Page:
Thursday, July 5, 2012
Lucky to Be Born When and Where I Was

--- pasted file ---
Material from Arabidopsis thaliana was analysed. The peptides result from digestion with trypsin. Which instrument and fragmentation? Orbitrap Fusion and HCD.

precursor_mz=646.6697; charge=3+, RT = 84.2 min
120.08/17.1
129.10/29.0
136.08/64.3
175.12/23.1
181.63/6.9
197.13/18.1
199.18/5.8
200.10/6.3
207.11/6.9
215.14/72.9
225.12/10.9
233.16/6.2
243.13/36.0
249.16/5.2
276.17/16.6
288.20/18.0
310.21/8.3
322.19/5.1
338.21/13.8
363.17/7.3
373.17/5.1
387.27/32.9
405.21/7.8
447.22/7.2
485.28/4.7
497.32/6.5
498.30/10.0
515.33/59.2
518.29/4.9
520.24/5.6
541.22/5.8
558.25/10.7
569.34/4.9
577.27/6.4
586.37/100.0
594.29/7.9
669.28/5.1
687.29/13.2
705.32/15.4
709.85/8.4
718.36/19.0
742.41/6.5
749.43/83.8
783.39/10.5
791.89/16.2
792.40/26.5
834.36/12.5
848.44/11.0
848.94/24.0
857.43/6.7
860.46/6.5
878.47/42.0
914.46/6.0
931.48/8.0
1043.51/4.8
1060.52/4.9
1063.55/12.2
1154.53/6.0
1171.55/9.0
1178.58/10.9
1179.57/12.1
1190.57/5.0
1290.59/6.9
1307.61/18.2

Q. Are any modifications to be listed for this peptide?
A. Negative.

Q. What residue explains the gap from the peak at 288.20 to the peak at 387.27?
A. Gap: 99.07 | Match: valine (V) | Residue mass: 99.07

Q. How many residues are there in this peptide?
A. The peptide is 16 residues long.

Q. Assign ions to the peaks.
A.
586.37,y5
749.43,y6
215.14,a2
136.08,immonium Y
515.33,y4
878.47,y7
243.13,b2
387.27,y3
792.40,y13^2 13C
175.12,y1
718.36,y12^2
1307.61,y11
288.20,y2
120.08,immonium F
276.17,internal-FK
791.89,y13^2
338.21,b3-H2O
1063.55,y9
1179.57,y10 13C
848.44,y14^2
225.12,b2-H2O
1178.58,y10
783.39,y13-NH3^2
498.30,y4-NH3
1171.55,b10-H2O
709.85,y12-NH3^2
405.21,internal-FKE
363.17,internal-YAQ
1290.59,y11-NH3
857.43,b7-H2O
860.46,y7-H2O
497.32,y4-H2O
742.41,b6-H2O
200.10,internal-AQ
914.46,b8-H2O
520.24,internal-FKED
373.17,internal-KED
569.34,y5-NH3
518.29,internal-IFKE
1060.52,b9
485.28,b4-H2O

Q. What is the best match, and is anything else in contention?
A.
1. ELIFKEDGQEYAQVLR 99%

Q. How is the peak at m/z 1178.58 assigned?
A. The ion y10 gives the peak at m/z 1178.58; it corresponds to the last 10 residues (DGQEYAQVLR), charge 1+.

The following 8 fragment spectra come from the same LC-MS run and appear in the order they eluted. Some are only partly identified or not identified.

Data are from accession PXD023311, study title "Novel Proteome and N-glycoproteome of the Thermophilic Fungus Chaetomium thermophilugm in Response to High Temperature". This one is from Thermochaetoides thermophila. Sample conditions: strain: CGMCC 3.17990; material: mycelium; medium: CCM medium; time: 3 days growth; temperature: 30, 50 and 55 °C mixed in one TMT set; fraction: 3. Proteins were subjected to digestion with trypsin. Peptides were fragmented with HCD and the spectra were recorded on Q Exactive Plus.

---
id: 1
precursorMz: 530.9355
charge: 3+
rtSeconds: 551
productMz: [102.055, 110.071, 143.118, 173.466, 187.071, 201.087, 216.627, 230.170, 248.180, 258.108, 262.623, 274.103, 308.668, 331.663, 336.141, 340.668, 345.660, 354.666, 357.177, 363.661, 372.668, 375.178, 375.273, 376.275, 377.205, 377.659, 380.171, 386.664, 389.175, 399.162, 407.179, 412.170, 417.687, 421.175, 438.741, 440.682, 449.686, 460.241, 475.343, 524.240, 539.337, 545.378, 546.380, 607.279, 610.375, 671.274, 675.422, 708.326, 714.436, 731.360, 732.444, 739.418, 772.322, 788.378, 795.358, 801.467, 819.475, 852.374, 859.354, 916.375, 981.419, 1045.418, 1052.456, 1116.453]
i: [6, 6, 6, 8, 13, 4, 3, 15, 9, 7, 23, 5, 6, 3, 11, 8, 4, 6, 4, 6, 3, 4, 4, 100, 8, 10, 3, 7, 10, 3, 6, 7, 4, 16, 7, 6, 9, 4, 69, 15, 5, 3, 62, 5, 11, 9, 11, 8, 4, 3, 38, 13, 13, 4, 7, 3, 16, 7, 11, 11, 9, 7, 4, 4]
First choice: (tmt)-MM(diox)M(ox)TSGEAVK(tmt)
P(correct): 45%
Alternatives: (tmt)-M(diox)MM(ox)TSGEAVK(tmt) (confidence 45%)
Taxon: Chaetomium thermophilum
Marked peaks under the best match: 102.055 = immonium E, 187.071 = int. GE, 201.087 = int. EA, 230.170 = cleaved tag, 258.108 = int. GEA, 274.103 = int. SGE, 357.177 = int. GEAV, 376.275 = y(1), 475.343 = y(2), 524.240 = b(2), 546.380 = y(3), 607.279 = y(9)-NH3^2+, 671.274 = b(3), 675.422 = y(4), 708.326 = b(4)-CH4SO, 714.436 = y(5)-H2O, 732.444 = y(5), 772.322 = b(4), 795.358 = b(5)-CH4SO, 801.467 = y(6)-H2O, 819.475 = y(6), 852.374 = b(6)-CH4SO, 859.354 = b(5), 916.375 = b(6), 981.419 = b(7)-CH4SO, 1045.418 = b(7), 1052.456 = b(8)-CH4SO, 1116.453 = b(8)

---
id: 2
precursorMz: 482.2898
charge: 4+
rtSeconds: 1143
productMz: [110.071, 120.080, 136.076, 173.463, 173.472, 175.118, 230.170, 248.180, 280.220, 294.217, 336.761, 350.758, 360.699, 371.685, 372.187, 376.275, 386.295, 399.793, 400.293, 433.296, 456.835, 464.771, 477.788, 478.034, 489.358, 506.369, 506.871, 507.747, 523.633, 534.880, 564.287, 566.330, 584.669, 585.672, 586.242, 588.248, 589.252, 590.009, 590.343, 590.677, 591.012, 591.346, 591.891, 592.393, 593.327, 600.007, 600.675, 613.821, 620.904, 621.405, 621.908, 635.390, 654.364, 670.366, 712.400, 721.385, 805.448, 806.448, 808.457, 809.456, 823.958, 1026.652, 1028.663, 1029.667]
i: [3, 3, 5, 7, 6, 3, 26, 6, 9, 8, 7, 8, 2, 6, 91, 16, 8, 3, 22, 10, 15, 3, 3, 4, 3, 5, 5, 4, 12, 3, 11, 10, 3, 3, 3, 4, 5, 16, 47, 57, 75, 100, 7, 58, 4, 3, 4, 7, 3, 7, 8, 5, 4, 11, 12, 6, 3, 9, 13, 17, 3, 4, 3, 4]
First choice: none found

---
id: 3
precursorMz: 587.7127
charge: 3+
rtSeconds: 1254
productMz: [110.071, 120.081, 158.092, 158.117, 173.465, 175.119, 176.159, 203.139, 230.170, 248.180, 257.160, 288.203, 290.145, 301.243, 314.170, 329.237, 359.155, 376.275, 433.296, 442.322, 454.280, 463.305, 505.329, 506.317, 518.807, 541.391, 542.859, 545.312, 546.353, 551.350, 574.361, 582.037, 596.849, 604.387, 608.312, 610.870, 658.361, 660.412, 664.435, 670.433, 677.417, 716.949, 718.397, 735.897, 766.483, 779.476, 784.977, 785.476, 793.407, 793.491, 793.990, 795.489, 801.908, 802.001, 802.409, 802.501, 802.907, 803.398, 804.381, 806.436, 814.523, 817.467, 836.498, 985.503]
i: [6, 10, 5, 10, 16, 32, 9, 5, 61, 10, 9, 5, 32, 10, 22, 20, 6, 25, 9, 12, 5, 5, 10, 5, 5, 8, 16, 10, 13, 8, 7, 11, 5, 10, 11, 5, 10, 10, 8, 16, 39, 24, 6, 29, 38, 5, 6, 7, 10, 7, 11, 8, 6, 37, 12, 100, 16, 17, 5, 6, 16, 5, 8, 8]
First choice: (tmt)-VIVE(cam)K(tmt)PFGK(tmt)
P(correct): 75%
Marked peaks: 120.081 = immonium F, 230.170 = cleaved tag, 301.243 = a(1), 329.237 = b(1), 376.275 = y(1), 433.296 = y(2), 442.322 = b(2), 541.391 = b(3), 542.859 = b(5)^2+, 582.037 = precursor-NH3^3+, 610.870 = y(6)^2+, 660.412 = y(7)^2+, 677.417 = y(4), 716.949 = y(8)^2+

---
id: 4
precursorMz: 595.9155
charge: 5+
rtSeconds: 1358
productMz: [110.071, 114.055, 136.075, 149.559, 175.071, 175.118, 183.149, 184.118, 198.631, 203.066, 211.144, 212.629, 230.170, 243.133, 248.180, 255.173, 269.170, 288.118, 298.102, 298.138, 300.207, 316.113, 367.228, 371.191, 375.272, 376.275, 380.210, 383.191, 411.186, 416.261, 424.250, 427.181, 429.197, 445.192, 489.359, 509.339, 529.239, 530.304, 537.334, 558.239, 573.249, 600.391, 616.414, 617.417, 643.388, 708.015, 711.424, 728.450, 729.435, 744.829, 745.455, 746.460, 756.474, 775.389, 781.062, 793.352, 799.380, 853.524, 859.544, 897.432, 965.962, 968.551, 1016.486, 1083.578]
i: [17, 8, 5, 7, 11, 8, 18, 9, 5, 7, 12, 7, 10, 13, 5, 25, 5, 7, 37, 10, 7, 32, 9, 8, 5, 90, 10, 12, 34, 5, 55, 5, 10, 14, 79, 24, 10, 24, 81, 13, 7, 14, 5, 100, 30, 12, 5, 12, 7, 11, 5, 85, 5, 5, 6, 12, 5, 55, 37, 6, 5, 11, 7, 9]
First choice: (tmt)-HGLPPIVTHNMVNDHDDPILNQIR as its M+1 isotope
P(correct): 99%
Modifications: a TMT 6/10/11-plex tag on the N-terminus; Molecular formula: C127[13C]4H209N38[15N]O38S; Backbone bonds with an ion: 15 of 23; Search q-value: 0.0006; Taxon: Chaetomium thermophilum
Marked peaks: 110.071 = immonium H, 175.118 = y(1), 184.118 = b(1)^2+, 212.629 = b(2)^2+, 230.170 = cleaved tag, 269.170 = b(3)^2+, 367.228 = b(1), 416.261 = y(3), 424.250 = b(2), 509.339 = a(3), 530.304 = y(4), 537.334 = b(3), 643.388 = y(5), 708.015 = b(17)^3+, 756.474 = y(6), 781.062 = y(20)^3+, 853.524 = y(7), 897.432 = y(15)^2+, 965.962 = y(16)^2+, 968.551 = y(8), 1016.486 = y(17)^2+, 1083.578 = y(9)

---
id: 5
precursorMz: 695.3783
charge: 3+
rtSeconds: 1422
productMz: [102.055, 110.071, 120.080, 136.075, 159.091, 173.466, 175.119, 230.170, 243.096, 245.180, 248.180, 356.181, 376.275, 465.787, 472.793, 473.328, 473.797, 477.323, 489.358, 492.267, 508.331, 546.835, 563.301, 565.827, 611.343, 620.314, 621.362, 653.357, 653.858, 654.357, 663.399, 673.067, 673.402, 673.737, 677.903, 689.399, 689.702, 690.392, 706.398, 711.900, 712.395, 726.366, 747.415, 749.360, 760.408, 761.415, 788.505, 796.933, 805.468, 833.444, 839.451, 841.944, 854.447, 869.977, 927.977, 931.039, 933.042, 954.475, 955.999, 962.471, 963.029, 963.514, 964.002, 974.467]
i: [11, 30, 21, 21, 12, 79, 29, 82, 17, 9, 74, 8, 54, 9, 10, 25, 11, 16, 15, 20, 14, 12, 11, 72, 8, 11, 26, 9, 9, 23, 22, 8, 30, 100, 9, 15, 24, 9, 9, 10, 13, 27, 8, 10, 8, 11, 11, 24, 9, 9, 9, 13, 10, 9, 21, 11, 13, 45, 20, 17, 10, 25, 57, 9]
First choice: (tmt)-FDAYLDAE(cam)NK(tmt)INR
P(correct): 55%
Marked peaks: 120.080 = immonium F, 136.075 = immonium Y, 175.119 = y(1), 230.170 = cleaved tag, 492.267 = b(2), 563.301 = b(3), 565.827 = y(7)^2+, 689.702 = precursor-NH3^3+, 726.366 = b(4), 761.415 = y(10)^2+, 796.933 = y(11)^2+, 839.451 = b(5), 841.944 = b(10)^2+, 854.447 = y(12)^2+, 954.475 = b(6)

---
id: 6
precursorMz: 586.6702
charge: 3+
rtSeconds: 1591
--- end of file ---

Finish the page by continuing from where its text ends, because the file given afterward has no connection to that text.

Although i dodged many bullets in my life ( in a few instances literally) i realize, talking not only to my students but to people 20 years younger than me, how lucky I was to be born when I was (1946) and where I was ( Brooklyn). Although I came of age in a working class neighborhood and had parents who grew up in extreme poverty, I went to public schools which had excellent teachers and were open every day 3-5 and 7-9 for supervised recreation, had access to free zoos and museums, could go anywhere in the city by bus and subway for 15 cents, and if I did well in school could go to college free. I lived in a city where the very rich were relatively small in number, where most working people were members of unions and were living a decent life,and where kids like me thought they had a great shot at going to college or getting a good job. Part time jobs were plentiful, we had amazing sports and music, and a great cause to fight for, civil rights, if we wanted to confront the racism that still deformed the society at every turn. Life was rougher, a lot rougher, if you were Black and Latino, sexism sharply limited women's opportunities, but wealth was distributed far more equally than it was to day, the economy was expanding at an unprecedented rate and everyone i knew had hope of living better than their parents. It all seems like a dream now when I look at what is out there today. The good things in life are increasingly reserved for the rich and young people in neighborhoods like mine face an economy that offers them few opportunities unless the jump through many hoops and overcome many obstacles.